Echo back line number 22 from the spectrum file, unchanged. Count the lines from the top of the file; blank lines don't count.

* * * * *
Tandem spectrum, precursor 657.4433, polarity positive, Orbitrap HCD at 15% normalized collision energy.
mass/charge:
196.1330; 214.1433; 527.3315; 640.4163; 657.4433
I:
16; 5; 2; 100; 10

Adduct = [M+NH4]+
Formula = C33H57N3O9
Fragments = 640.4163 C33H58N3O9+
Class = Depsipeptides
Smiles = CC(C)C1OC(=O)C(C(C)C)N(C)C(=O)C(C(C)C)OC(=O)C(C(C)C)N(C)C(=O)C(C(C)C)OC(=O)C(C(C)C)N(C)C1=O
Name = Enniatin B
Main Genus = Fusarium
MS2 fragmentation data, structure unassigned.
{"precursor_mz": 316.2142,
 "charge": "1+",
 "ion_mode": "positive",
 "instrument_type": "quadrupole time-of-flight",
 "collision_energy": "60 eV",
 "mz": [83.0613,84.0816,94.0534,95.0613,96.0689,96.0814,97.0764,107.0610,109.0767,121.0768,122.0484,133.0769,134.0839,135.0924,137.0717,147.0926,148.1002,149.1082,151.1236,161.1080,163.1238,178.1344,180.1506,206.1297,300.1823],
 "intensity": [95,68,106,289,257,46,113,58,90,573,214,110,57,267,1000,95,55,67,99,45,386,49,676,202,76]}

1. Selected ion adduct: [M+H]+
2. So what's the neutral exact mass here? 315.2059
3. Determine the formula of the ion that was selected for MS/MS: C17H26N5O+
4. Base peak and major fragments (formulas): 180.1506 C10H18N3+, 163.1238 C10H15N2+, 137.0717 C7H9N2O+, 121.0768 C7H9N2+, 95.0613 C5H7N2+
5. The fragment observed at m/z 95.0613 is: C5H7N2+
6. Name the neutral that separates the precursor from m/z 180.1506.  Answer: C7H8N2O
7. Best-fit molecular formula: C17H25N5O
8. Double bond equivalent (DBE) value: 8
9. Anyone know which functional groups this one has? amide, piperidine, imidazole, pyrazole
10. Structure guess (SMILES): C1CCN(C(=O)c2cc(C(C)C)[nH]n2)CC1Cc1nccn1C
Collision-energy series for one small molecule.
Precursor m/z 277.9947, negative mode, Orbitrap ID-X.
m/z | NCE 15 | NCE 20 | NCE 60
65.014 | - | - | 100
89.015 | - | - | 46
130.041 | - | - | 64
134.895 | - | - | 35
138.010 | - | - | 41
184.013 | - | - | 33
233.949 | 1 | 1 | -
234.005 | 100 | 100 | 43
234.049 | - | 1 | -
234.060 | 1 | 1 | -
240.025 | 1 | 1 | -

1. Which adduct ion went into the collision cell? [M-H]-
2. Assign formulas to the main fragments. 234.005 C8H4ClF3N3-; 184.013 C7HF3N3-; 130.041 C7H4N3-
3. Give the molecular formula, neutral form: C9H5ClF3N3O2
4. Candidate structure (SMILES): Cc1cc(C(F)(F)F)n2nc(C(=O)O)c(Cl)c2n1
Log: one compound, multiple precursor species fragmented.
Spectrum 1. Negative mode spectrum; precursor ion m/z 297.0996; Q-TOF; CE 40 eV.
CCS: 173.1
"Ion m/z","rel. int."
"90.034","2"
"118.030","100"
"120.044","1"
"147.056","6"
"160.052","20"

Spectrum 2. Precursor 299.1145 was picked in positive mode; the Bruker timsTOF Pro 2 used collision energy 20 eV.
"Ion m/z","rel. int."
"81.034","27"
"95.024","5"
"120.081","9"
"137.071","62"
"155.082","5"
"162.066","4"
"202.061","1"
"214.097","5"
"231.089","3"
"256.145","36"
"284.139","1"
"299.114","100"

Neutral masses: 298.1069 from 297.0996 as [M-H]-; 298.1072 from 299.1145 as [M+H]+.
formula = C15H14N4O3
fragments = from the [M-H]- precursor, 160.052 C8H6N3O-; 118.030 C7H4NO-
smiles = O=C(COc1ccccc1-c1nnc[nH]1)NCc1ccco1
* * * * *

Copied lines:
2. So what's the neutral exact mass here? 315.2059